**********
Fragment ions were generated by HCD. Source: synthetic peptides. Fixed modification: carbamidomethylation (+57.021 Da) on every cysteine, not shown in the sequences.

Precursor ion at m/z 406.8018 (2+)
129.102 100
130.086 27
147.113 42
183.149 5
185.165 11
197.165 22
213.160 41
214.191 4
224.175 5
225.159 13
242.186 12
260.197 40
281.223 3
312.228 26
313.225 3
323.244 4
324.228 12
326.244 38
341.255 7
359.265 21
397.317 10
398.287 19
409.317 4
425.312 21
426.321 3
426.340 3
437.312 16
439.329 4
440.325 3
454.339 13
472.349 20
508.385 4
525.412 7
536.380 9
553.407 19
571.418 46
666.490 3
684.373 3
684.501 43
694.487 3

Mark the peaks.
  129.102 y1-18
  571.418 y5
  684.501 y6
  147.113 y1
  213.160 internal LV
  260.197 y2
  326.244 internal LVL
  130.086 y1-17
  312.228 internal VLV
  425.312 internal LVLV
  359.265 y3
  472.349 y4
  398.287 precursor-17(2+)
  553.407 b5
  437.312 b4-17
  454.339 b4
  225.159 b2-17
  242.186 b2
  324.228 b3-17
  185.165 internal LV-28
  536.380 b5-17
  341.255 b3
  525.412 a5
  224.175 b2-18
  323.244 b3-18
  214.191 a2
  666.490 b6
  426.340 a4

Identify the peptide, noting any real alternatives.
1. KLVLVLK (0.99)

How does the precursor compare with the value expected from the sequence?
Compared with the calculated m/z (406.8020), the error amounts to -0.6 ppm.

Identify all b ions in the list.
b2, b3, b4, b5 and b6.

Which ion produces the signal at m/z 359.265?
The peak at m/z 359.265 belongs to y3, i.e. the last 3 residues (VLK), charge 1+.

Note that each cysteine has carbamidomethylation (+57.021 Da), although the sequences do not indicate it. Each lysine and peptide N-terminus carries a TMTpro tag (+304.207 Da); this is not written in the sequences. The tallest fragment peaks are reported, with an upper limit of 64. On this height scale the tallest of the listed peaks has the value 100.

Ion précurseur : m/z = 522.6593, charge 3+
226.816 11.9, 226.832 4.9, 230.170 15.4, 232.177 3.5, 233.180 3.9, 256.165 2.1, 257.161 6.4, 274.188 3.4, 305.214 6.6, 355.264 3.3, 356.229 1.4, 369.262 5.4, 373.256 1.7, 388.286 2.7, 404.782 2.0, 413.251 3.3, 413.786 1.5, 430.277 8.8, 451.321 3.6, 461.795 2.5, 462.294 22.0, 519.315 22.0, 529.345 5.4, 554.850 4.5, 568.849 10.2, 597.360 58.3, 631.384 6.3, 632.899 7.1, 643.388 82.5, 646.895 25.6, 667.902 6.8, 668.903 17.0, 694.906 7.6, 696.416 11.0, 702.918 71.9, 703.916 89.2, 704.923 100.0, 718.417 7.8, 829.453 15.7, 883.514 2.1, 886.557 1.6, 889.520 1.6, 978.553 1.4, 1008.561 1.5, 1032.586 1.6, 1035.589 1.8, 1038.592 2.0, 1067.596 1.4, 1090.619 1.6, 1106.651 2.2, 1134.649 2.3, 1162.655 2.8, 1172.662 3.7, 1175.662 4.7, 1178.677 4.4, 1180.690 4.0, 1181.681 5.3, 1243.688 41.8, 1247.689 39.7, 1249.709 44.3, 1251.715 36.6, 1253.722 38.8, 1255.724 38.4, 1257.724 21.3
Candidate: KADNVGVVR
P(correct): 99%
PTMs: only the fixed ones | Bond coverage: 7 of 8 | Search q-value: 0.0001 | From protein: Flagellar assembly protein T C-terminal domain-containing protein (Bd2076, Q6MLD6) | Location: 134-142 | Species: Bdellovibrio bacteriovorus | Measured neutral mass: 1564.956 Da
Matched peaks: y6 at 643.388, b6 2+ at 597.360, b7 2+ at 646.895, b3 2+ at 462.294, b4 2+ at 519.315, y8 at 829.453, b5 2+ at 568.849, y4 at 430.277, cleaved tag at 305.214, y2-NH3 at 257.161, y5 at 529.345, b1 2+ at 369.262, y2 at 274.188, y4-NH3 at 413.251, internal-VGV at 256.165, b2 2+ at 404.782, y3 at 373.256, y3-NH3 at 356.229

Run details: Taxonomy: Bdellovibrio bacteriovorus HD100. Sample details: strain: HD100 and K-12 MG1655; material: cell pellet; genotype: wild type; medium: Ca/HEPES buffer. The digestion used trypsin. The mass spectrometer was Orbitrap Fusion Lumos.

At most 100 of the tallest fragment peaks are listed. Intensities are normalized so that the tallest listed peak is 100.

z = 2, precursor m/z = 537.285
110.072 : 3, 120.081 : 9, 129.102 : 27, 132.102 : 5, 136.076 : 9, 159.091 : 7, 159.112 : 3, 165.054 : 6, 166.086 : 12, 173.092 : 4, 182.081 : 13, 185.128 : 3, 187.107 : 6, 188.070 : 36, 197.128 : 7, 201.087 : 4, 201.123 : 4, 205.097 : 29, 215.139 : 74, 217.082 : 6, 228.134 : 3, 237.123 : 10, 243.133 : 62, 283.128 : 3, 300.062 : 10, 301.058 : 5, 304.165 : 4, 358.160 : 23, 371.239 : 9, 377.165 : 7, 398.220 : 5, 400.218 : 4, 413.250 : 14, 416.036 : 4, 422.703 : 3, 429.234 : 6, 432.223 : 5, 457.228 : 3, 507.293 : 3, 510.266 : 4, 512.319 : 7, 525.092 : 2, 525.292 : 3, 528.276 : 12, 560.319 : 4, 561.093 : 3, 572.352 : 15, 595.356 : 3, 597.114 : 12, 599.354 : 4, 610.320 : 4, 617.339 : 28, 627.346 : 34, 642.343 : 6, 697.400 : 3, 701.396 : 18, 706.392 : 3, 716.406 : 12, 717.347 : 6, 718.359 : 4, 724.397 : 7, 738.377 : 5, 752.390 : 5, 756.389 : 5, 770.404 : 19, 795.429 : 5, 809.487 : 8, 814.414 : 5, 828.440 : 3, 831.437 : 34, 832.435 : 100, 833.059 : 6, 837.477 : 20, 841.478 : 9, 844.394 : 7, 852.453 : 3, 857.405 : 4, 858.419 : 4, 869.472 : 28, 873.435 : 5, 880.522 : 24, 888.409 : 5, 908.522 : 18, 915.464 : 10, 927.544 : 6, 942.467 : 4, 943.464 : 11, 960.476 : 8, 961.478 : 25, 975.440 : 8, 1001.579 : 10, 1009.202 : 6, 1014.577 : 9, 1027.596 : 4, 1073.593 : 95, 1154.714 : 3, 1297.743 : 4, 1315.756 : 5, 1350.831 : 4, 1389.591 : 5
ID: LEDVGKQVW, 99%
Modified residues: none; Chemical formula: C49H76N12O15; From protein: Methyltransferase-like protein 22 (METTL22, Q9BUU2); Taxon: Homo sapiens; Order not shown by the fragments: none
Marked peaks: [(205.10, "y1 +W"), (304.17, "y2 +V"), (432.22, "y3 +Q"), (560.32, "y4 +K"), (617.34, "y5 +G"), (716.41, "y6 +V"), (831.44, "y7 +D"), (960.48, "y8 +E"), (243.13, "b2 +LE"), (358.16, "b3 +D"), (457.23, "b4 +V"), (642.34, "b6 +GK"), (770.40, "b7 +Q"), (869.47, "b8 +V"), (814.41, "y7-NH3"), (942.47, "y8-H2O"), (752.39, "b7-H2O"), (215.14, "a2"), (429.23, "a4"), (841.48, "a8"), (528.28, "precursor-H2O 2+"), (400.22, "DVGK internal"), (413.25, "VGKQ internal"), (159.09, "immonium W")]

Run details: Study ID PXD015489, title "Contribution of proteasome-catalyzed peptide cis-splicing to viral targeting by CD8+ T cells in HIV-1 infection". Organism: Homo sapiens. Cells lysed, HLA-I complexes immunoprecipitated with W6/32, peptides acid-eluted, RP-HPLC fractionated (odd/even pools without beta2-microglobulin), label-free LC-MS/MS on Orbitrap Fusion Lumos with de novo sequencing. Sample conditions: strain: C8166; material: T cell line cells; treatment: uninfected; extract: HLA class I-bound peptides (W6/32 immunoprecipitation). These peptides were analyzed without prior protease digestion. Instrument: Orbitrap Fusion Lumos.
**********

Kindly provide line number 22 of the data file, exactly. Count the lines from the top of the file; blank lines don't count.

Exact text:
359.265 21